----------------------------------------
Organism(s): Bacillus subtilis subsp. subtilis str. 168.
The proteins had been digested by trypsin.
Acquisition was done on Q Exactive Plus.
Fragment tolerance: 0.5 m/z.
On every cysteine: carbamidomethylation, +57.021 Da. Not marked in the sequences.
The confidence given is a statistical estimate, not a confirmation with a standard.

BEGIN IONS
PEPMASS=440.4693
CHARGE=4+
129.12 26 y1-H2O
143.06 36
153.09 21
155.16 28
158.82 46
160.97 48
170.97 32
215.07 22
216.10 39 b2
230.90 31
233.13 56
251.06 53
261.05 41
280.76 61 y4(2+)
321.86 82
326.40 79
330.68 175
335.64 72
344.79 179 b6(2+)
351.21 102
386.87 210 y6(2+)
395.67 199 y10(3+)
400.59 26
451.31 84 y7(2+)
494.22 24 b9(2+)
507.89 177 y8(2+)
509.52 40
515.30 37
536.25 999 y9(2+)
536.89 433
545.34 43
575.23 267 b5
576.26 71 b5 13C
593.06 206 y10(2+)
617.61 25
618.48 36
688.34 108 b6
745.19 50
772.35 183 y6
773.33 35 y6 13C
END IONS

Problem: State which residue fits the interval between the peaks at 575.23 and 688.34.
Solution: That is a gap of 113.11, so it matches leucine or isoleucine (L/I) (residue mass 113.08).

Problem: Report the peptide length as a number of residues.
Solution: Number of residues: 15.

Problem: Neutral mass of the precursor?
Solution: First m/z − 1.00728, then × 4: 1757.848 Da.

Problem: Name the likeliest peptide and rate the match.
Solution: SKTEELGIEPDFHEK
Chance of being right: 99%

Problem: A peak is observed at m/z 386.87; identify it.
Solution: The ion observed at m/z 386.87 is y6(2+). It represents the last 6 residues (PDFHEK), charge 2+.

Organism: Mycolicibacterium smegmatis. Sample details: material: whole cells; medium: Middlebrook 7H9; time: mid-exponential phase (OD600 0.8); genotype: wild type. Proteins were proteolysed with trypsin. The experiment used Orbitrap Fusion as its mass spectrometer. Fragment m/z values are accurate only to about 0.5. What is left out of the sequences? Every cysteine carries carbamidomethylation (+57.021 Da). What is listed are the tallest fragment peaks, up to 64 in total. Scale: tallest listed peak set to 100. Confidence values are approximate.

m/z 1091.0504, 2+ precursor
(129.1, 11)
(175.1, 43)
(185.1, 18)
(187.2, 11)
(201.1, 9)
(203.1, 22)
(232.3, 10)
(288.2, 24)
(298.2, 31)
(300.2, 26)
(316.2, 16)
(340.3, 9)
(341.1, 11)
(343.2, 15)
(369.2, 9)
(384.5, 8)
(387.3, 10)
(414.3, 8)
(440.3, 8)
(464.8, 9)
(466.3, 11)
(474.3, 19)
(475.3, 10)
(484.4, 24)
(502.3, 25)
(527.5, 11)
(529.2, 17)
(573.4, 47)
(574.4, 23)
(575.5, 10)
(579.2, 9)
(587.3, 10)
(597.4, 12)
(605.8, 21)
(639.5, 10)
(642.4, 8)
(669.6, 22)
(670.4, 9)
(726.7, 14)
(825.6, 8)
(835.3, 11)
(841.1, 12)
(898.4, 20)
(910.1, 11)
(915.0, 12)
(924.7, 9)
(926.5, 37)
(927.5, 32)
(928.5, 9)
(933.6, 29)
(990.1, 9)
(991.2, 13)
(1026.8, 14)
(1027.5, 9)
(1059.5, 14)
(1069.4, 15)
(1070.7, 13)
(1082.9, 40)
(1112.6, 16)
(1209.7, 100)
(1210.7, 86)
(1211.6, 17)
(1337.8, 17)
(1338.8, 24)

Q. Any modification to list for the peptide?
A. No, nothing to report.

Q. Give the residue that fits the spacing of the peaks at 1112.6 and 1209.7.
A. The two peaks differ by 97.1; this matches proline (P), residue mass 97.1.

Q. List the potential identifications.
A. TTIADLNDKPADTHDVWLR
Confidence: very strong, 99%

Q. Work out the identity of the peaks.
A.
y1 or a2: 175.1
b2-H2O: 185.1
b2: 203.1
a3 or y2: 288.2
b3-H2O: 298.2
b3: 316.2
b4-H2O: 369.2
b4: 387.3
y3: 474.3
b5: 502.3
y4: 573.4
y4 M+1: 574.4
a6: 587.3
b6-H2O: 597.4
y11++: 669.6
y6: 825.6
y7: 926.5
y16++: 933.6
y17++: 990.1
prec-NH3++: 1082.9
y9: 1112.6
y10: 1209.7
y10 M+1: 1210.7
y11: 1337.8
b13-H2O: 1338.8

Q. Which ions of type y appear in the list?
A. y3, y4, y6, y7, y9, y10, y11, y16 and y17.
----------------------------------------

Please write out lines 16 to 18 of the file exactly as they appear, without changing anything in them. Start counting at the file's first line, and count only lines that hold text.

170.97 32
215.07 22
216.10 39 b2